for url in urls:
fetch_url_data_sync(url)

def fetch_threaded(urls:list[str])->None:
# Create a pool of 10 threads, only one will run at any time.
with ThreadPoolExecutor(10) as executor:
executor.map(fetch_url_data_sync, urls)

if __name__ == '__main__':
# Read list of urls from text file
urls_file:str = 'urls.txt'

with open(urls_file, "r") as f:
urls:list[str] = f.readlines()

urls = [url.replace("\n", "") for url in urls]

# Sample n urls from the list. The list contains 1 million urls
n:int = int(sys.argv[1])
urls = random.choices(urls, k=n)

# Without multithreading
start = time.perf_counter()
fetch_sync(urls)
print(time.perf_counter()-start)

# With multithreading
start = time.perf_counter()
fetch_threaded(urls)
print(time.perf_counter()-start)

With 100 image urls, the non-threaded version of the code takes 52 seconds while the multithreading version takes only 3 seconds.

Why do we need 10 threads in the pool, when only 1 thread is running at any time?

The above time diagram shows what really happens with 3 threads T1, T2 and T3 (above) vs. no multithreading (below). The total time taken should ideally decrease by adding more number of threads to the pool.

But since there is overhead in creating and destroying threads, creating more threads beyond certain number do not improve the performance and they start degrading beyond that.

Using a thread pool i.e. a fixed number of threads for any number of URLs somewhat fixes this issue. Without threadpool, after URL 1 is downloaded, thread T1 is killed and we will create a new thread for a new URL. But with a thread pool, after URL 1 is downloaded, T1 is assigned a new URL.

Threadpool with 3 threads and 7 urls

So where does asyncio fit in?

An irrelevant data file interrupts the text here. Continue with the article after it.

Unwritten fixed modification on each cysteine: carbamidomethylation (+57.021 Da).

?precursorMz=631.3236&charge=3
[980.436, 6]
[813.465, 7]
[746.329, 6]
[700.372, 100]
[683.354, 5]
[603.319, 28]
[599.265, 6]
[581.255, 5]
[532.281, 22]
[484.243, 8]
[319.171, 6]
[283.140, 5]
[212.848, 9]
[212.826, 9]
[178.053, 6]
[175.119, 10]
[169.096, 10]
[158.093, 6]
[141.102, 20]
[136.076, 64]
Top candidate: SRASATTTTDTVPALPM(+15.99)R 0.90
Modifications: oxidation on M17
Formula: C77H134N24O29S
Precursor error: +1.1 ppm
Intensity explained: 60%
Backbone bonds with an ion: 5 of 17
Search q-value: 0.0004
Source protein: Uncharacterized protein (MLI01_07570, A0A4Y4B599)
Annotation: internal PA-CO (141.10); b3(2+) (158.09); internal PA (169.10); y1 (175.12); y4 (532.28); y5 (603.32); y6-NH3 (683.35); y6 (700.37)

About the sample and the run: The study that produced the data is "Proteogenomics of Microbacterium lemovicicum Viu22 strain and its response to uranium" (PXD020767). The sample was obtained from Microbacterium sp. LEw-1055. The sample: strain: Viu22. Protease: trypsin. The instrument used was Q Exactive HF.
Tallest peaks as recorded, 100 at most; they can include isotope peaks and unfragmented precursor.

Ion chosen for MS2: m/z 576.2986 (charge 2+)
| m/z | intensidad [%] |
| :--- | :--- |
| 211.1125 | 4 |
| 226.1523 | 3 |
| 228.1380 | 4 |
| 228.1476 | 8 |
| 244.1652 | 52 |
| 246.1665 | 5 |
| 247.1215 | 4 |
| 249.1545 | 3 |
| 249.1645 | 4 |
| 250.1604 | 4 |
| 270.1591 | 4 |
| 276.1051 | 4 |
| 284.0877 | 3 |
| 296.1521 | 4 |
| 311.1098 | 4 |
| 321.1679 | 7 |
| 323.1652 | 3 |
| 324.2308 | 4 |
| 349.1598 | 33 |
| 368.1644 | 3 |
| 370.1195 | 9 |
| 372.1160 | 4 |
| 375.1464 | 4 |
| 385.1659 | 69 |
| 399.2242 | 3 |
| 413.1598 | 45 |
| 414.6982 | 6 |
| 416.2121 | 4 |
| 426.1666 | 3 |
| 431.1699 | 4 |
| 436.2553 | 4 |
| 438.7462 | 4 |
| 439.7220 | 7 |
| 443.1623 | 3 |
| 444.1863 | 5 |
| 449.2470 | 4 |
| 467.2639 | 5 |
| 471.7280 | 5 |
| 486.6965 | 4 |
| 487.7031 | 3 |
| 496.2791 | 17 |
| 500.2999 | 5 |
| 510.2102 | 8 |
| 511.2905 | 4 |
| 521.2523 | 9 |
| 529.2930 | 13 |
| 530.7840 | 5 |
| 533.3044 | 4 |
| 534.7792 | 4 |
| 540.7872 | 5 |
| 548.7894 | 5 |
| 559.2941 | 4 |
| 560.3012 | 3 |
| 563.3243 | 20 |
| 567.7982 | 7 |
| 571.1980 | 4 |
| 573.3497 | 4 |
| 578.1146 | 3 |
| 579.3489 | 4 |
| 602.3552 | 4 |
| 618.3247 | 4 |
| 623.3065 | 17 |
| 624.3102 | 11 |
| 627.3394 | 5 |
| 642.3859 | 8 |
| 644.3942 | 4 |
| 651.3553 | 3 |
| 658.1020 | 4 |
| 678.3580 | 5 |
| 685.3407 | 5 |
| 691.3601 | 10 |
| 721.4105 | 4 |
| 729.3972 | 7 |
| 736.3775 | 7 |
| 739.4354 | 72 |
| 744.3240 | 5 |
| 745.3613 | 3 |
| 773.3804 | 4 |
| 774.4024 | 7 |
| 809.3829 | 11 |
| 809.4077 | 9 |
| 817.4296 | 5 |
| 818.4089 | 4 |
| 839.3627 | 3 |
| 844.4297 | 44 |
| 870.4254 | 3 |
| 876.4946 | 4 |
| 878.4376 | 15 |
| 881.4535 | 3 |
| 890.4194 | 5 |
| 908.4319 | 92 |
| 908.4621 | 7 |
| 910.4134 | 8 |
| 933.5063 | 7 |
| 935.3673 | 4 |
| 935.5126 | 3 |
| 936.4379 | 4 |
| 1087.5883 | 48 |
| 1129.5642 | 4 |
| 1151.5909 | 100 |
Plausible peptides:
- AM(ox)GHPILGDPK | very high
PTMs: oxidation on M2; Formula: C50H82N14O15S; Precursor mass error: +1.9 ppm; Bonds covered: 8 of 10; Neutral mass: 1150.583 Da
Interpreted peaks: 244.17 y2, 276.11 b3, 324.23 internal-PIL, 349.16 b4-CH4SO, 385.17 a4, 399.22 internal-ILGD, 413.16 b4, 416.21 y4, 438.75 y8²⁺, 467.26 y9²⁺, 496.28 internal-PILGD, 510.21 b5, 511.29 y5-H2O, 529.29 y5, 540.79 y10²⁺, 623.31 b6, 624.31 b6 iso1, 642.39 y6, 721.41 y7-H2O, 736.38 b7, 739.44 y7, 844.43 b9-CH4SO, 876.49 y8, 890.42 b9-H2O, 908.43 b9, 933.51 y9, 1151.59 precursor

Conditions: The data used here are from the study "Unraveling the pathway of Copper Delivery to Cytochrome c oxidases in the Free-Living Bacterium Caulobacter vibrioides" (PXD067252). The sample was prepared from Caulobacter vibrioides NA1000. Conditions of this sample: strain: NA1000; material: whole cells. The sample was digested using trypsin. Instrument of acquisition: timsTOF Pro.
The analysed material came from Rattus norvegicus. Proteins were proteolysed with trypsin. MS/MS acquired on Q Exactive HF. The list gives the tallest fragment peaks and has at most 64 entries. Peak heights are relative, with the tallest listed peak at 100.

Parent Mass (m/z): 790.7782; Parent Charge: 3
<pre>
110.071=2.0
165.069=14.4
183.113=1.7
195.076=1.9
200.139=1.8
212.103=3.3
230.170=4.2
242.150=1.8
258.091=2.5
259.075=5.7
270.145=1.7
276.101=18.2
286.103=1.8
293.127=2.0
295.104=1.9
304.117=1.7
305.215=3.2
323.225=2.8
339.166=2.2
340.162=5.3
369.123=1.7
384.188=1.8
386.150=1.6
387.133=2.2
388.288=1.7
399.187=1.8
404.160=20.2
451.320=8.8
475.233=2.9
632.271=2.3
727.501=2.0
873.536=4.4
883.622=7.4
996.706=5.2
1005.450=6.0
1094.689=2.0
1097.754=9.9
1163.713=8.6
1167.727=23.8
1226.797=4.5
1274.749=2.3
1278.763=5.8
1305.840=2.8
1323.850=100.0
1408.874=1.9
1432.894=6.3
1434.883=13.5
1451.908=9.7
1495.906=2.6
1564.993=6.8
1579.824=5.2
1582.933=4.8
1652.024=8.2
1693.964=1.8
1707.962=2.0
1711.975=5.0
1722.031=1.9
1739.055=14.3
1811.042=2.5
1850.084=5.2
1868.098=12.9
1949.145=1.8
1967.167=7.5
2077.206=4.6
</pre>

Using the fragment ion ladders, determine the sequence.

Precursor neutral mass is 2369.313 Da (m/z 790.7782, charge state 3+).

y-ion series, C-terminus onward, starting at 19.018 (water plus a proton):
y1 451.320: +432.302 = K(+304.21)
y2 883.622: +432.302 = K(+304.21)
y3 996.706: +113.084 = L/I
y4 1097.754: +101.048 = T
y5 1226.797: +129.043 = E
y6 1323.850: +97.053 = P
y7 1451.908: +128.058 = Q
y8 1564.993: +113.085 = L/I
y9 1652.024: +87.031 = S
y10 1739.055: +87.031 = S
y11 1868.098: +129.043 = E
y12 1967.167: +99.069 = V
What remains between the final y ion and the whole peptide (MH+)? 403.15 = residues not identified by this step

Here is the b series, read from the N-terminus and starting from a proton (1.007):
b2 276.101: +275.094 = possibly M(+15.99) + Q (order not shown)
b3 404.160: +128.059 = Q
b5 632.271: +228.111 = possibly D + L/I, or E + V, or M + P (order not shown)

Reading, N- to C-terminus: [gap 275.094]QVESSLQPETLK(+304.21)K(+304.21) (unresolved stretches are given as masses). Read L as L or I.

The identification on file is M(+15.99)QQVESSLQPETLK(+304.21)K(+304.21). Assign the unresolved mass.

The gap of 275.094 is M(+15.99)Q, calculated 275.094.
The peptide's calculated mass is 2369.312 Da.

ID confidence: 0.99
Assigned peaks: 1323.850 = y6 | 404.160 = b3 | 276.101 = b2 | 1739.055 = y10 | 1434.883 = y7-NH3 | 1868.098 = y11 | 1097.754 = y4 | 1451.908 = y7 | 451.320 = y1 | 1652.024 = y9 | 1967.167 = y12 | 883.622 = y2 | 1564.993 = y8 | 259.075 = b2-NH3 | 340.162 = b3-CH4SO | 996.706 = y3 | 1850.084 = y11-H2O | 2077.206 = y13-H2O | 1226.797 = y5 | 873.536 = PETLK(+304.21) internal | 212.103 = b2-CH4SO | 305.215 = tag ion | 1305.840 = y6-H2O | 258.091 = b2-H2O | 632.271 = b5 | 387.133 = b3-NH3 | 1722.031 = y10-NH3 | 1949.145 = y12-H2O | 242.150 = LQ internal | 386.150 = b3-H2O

In asyncio, we have only a single process and a single thread.

There is an event scheduler known as the “Event Loop”. Think of the event loop as a circular queue.

When the thread T is waiting for the URL 1 to be downloaded, the event scheduler assigns URL 2 to thread T and while URL 1 is being downloaded, T can start initiating request for URL 2 and then the event loop will assign the next URL to T.

When URL 1 is completely downloaded, the event loop will make T come back to any code required to run after URL 1 is downloaded and ask T to execute any callbacks if present and so on. Thus the single thread T will hop to and fro between multiple tasks until all tasks are completed.

In other words asyncio facilitates asynchronous programming i.e. fire and forget.

As compared to multithreading there is not much overhead of creating and destroying threads.

Can there be a scenario where multithreading is better than asyncio?

Multithreading (Top) vs. Asyncio (Bottom)

Till URL 4, both multithreading and asyncio requires same time, but for URL 5, asyncio starts at a later time than multithreading and thus finishes at a later time.

In asyncio, a task can only start when the previous task in the queue ‘pauses’ but in multithreading, a task can start if there is any idle thread.

Can there be a scenario where asyncio is better than multiithreading?

In multithreading, for the 4th URL, it starts only after 1st URL is completely downloaded because there are no more available threads since each thread will only stop after its task is completed.

Whereas in asyncio, the 4th URL starts after the initiation for the 3rd URL completes and is waiting to be downloaded.

Understanding the basic skeleton of an asyncio code

*Note — Implementations here uses version 3.10 of Python. If you are using older versions such as < 3.6, some syntaxes might differ.

I will not go into the details of the internal workings of asyncio or how to write your own async version, but would like to give a general idea about how to use asyncio.

In asyncio, if we have to make some function asynchronous i.e. we call this function and move on, then we have to define this function with an ‘async’ keyword:

async def async_fire_and_forget(*args):
# do something
return

In order to call an ‘async’ function from another function, we call the async function using the ‘await’ keyword. The function which calls ‘await’ also needs to be declared ‘async’.

async def async_task(*args):